The DuPage County Health Department (DCHD) is urging residents to continue to take action to protect themselves and the community against the spread of COVID-19. This is the result of significant increases in COVID-19 cases and related hospitalizations in DuPage County and across the United States, according to a DCHD news release.
As of Tuesday, the Centers for Disease Control and Prevention (CDC) reported 3,351 COVID-19 cases in DuPage County over the past 7 days, which represents an increase of 126% from the previous week. There were also 190 individuals hospitalized in DuPage County related to COVID-19 illness, which represents a 52% increase (or 65 additional patients) since Nov. 30, Positivity rates have also been steadily rising and are now at 6.26%, the release stated.
As COVID-19 cases and hospitalizations rise, the DCHD is reminding residents that there are simple, practical steps they can take to protect themselves, family, co-workers and friends. Get vaccinated and boosted; wear a well-fitting, high-quality mask when in indoor public places and get tested.
According to the latest CDC COVID-19 vaccination data, 70% of eligible residents over 12 years old in DuPage County have been fully vaccinated, and 78% of the total population has received at least one dose. All three COVID-19 vaccines authorized in the U.S. continue to be effective in reducing the risk of severe disease, hospitalization and death, including protection against the Delta variant which continues to be the main variant currently circulating, according to the release.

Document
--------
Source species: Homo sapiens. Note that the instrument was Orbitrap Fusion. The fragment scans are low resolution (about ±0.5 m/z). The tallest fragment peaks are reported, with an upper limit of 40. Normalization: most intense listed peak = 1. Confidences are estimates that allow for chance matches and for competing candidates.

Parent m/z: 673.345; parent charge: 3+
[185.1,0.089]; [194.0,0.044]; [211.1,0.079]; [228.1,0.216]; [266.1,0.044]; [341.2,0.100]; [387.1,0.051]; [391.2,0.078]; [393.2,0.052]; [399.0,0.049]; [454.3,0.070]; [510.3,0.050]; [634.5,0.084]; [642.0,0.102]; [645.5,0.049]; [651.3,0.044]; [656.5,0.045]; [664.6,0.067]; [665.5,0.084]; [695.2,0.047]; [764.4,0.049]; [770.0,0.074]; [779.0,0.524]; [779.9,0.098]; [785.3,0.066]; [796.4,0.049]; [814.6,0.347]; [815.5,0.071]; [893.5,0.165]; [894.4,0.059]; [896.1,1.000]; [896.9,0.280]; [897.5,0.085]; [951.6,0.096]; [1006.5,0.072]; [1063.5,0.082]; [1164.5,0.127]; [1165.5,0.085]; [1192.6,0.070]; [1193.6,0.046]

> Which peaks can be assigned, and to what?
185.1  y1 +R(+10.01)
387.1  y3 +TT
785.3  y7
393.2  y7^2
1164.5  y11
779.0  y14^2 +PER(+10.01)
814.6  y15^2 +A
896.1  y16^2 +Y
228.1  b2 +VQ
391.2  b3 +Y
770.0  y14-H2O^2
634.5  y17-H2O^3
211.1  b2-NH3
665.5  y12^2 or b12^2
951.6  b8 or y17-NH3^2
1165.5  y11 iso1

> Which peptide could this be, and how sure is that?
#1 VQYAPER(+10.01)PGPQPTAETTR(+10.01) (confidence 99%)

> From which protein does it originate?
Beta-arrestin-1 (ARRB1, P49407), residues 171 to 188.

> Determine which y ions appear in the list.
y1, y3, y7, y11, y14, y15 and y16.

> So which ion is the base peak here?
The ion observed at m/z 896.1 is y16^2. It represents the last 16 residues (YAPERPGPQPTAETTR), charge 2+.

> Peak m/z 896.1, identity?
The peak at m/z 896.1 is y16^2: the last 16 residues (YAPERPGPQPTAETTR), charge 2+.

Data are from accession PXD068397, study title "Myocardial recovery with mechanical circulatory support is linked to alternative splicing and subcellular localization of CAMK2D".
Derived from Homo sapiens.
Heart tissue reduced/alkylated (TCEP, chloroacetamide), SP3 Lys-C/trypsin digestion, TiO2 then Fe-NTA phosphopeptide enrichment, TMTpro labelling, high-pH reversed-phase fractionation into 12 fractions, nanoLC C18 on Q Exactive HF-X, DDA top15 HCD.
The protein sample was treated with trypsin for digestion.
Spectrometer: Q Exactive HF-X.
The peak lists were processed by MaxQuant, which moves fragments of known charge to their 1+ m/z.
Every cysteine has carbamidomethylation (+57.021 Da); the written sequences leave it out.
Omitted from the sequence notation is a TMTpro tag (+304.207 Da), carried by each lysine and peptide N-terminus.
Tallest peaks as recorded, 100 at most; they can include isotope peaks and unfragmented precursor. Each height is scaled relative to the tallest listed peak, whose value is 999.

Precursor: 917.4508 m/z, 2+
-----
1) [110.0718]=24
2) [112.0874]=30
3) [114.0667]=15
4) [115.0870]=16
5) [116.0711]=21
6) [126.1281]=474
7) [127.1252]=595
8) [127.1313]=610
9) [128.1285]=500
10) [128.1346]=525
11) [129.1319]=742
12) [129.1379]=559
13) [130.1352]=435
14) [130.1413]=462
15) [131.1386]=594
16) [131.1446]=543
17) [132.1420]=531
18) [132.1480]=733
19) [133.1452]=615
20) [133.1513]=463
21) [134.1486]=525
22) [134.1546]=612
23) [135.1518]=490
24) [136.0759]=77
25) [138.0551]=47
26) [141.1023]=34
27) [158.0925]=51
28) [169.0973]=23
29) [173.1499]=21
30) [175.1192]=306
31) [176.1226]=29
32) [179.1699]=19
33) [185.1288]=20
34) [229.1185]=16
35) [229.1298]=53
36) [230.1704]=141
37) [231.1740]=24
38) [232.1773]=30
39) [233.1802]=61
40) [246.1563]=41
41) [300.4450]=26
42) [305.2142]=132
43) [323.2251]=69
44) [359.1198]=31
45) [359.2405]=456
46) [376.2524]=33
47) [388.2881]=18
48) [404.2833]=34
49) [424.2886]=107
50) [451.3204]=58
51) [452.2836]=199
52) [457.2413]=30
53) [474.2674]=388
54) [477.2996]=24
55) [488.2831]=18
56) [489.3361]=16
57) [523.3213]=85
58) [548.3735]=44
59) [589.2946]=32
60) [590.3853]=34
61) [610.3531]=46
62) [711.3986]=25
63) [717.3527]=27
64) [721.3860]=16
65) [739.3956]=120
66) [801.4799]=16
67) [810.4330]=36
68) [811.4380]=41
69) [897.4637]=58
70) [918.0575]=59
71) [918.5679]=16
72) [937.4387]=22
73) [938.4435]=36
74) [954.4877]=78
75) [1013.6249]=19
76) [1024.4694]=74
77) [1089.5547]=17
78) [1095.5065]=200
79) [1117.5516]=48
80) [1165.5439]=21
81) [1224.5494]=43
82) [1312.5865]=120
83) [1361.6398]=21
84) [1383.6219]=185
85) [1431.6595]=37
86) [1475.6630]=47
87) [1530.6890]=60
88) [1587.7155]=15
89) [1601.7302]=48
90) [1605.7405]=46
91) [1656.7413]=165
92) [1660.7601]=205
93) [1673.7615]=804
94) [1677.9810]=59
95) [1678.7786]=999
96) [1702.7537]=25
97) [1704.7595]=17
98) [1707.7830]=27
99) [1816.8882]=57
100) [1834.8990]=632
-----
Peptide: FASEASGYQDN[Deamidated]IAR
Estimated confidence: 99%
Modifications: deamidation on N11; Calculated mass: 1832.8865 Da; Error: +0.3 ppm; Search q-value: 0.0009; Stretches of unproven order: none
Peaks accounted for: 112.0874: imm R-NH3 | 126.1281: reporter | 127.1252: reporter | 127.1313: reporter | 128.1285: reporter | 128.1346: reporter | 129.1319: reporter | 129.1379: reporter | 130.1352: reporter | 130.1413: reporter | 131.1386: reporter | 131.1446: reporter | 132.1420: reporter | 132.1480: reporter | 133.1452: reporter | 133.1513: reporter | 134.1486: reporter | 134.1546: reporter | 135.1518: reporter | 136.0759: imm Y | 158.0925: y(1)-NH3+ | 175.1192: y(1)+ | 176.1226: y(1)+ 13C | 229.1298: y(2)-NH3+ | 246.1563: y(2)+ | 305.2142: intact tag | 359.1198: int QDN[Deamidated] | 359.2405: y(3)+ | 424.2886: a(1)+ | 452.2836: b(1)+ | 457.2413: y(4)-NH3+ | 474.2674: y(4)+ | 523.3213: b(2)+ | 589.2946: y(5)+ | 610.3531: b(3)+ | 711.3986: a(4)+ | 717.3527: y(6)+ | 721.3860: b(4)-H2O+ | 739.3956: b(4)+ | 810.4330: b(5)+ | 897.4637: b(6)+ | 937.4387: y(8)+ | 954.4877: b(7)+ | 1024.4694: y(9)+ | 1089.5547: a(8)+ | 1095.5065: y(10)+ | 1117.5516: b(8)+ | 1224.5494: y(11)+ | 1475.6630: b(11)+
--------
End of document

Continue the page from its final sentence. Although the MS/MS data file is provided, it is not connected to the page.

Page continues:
However, the protection provided by many vaccines can wane over time, and individuals 18 years and older should get a booster shot six months after their initial Pfizer or Moderna series or two months after their initial J&J vaccine. Any of the three authorized COVID-19 vaccines can be used for the booster dose.
On Nov. 26, the World Health Organization named and classified the Omicron variant as a variant of concern. On Dec. 1, the first case of Omicron was identified in the United States, and as of Dec. 6, there were cases in 18 states, the release stated.
“While much remains unknown about the severity, transmissibility and impact on immunity with the Omicron variant, we do know what works – masking, distancing, getting vaccinated including getting a booster and getting tested if you have symptoms of COVID-19,” DuPage County Health Department Executive Director Karen Ayala said in the release.
According to DuPage County COVID-19 Dashboard graphs reflecting cases by vaccination status and severity, more than 97% of hospitalized and deceased COVID-19 cases between mid-December 2020 to the end of November 2021 occurred in persons not fully vaccinated against COVID-19.
“it is important to make sure everyone is doing their part in protecting their health and the health of those they are celebrating with this holiday season,” Ayala said in the release.
For more information on celebrating safely, visit the Illinois Department of Health for holiday season safety tips. The CDC has also provided updated guidance on improving ventilation in your home. For more information on COVID-19 in DuPage County, visit www.dupagehealth.org/covid19.
Anyone age 5 or older is eligible for the COVID-19 vaccine and can find an appointment by going to www.vaccines.gov, contacting their pharmacy or primary care physician or by visiting www.dupagehealth.org/covid19. Individuals seeking a COVID-19 vaccine from the health department must register first at www.dupagehealth.org/COVID19Vaccine. For registration or scheduling assistance, call 630-682-7400.
No-cost testing remains available. For information on testing locations visit www.dupagehealth.org/covid19testing. For general questions about COVID-19 and Illinois’ response and guidance, call 800-880-3931 or email DPH.SICK.@ILLINOIS.GOV.